According to the 1994 Orthodox People Together Directory, there were, at that time, 45 Orthodox priests serving as chaplains in the U.S. armed forces, which is many times more than the number of American Orthodox missionary priests serving on the mission field, then or now. And speaking of which, by the way, I also never want miss the opportunity to remind our readers and their acquaintances that the Mission Center and our Metropolitan are now officially seeking a second priest for Taiwan. Present and former military chaplains are welcome to apply.
One of the things that I have been interested in seeing OPF do is place greater emphasis on outreach to youth. Many of the teenagers in our parishes will become the future parishioners of Orthodox military chaplains if we do not help them to find the path of Christian peacemaking!
There is another issue involved in this and that is Christian career development. Many young people end up in the military because they can’t think of or find a better job. All of this pertains, of course, to committing the whole of one’s life to Christ and allowing him to be the Lord of one’s career path as well. So this is really one part of what I like to call Christian holism.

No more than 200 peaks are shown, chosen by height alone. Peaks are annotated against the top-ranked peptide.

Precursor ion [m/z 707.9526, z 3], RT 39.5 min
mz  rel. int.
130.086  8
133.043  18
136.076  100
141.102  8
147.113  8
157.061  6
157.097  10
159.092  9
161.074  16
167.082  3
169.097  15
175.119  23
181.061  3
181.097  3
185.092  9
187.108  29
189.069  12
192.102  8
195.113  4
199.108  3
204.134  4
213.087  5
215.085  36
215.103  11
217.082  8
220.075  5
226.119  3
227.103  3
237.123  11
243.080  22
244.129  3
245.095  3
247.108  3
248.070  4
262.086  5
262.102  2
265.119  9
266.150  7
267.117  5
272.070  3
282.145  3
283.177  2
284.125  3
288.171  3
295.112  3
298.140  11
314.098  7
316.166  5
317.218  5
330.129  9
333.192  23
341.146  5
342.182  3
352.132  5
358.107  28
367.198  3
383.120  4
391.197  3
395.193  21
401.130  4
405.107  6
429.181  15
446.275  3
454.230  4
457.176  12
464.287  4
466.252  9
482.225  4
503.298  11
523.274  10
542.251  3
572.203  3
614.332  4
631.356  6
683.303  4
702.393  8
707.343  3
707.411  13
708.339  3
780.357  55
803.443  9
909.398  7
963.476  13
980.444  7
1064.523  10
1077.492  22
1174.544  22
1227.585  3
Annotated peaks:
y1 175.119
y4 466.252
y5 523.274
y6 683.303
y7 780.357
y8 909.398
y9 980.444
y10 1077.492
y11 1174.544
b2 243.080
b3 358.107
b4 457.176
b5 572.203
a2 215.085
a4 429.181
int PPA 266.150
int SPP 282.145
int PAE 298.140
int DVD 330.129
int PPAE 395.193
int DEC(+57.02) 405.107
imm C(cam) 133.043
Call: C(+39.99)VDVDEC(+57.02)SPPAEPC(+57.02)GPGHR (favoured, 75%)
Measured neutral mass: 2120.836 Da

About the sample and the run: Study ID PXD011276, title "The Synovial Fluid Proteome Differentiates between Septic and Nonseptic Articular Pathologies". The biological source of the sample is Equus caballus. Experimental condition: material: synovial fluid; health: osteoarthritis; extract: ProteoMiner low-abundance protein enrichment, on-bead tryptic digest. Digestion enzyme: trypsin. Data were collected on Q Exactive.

I cannot think of a more worthwhile way for OPF members to spend their time and energy than in talking directly to the teenagers (and their parents) of our parishes about the work of OPF and Christian peacemaking in general. I’m sure it could lead to some very meaningful discussions about peace and its deeper meaning.
Timothy Beach, Taichung, Taiwan
No throw-away people
Part of seminary life here at St. Tikhon’s includes the privilege of visiting our local prison once a week. I’ve been visiting the Special Needs Unit, spending time with inmates who are elderly or medicated. Several days ago, I shared a conversation with “Jeffrey,” an inmate whose meekness makes him stand out like a dove in a crowd of blue jays.